HEJE Overview 10-16-17

DSO: Today we review four long-form pieces, focusing on one per area: Healthcare (Why Medicare for All means freedom); Environment (A just rebuilding in the wake of Harvey, Irma, and Maria); Justice (How Chicago gets a few of its guns); Education (The demise of Midwestern flagship Research I universities).

Selections from Jacobin (Healthcare), The Center for American Progress (Environment), ProPublica Illinois (Justice), and The Atlantic (Education).

Oh, and a bonus piece in “Health” (courtesy Mother Jones) on the opioid epidemic as it plays out on a daily basis in northeastern Ohio.

Enjoy! Continue reading “HEJE Overview 10-16-17”


HEJE Overview 10-14-17

Is Anybody Still Listening?

As a citizen, voter, and human being, I am writing this message to anybody who’s still listening to express my grave concern over a great many issues arising in the past few weeks/days/hours.

These include—but are not limited to—the following. Continue reading “HEJE Overview 10-14-17”

HEJE Overview 10-11-17: Justice

Decimating Public Employee Unions: Janus v. AFSCME


“The Supreme Court’s decision to take Janus’ case has generated headlines across the country, with union leaders asserting that a decision in Janus’ favor will hurt government-worker unions. But that’s a distortion of what the case is about. Janus is about restoring First Amendment rights to government workers, giving them a choice whether to support a union. It’s about ensuring their ability to exercise the same rights as every other person in this country. And it does not mean the end of government-worker unions in Illinois.”

–Mailee Smith, “Janus v. AFSCME could mean more freedom for Illinois’ government workers,” Illinois Policy Institute (October 9, 2017)

Two words to watch out for in the title: “freedom” and “government”.  They have different meanings from those we were taught. Continue reading “HEJE Overview 10-11-17: Justice”

HEJE Overview 10-11-17: Environment

Puerto Rico Three Weeks On: A Compendium

Weeks after a Category 4 hurricane made landfall in Puerto Rico, it was reported that 95 percent of residents on the island were without power, 35 percent of grocery stores were closed, 50 percent of roads needed to be cleared of debris, 86 percent of cellphone towers were not functioning, and 25 percent of shipping ports were closed.”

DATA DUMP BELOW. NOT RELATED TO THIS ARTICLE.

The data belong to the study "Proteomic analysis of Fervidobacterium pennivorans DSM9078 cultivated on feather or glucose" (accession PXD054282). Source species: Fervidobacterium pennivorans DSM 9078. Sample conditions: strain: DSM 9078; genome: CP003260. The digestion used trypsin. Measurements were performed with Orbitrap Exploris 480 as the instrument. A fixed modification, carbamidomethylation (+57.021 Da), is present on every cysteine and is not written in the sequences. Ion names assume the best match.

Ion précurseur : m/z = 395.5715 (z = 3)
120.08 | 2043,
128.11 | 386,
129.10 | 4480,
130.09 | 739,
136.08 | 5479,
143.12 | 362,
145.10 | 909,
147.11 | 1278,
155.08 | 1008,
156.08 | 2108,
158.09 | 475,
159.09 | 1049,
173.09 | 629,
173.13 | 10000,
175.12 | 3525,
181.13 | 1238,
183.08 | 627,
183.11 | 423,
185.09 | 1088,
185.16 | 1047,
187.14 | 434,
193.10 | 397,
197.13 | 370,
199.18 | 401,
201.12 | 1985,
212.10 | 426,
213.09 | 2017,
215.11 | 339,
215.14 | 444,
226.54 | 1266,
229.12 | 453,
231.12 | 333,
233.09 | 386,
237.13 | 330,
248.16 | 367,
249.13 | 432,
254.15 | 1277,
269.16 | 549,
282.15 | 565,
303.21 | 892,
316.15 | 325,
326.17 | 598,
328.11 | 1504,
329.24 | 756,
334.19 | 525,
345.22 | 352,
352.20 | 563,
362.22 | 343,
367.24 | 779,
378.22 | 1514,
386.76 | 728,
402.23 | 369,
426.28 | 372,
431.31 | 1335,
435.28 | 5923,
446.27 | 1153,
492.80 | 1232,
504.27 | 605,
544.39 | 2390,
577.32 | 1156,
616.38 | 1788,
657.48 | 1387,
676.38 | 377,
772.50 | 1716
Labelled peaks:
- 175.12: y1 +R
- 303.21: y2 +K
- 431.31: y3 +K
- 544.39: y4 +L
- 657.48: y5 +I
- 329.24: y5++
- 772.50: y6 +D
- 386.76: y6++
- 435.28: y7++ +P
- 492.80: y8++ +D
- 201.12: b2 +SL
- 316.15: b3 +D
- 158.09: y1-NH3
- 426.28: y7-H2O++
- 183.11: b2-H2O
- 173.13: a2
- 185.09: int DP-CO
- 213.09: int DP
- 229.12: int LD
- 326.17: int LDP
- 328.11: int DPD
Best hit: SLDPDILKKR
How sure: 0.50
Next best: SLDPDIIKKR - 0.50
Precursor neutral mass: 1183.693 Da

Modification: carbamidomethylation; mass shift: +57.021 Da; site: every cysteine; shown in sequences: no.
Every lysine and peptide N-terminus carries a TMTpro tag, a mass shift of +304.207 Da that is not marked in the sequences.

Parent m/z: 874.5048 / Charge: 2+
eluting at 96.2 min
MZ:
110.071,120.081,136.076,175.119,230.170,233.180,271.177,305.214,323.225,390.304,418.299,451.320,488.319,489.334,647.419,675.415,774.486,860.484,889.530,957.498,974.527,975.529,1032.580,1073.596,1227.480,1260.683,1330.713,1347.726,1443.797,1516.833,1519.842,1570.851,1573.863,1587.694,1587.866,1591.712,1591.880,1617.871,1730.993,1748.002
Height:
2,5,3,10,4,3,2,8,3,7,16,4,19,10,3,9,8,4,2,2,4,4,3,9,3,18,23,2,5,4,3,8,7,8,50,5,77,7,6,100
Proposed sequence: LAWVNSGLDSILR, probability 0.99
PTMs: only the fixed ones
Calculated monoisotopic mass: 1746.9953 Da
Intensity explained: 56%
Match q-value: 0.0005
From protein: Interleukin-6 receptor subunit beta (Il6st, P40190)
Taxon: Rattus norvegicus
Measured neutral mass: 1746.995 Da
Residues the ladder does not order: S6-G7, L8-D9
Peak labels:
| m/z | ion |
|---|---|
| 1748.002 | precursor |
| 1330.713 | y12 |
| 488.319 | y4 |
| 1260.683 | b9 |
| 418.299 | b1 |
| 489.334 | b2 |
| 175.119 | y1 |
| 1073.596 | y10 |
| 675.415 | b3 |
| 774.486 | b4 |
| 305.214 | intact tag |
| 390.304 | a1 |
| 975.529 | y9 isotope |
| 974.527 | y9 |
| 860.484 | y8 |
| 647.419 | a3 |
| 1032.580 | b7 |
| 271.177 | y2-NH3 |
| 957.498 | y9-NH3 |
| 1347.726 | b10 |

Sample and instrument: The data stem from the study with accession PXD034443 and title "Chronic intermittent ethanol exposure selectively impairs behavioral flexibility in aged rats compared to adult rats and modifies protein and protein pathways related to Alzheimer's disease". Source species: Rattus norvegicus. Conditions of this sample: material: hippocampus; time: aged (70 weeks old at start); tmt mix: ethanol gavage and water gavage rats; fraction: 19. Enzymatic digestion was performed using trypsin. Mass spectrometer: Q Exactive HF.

From Harper’s Weekly Review, by Joe Klein

The president has not yet responded to Mayor Cruz’ most recent assessment of Puerto Rico and the response from the U.S. government. The White House press pool said he was golfing at another of his properties on Saturday.” (October 8)

We stand by everything we proposed in our September 29 post, “A Progressive Shock-Doctrine for Puerto Rico“. Every. single.word.


Continue reading “HEJE Overview 10-11-17: Environment”

HEJE Overview 10-9-17: Healthcare

 The Bleak Future of the ACA


Sen. Ron Johnson (R-Wis.) spoke to a group of high-school students near Milwaukee on Friday morning, and he heard from one student who asked, “Do you personally consider health care as a privilege or a right?” The far-right senator replied:

“I think it’s probably more of a privilege. Do you consider food a right? Do you consider clothing a right? Do you consider shelter a right? What we have as rights is life, liberty, and the pursuit of happiness. Past that point, we have the right to freedom. Past that point everything else is a limited resource that we have to use our opportunities given to us to afford those things.”

responding to a student at West Berlin High School near Milwaukee, Sept. 29, 2017 Continue reading “HEJE Overview 10-9-17: Healthcare”

HEJE Overview 10-8-17: Education

Structural Racism within and outside the Classroom


These deeper parts (of the system) are the mental models and values of people perpetuating the system ― the rules that govern our districts and how dollars are allocated are created from the mental models of our region’s leaders. These are the racial biases we have about sending our children to school with kids who don’t look like us or the worries voiced about children being bused to our neighborhoods when their schools are failing. Without understanding the system structure that creates these problems in the first place, we will forever be addressing the events we can see and rarely solving the problem that causes them.

Saras Chung, “Segregated Schools in St. Louis are not an Accident”

The “deeper parts” of this system are everywhere, provided we’re willing to open our eyes and look around us. Continue reading “HEJE Overview 10-8-17: Education”

HEJE Overview 9-30-17: Education

If you think U.S. schools are integrated, think again


They said they didn’t intend to hurt the people on the other side of the highway. For them, it wasn’t about race, or even class. Instead, they said they wanted to protect the high standards of their schools and give their children the best chance for a good education.”

—“Bridging the Divide”, a Baltimore Sun series on school desegregation

It’s always about something other than “race” or “class”. And when people make this explicit, you always know it’s precisely about race and class.

Today we begin what we hope to turn into a regular series on the re-segregation and non-integration of the U.S. K-12 public schools. Continue reading “HEJE Overview 9-30-17: Education”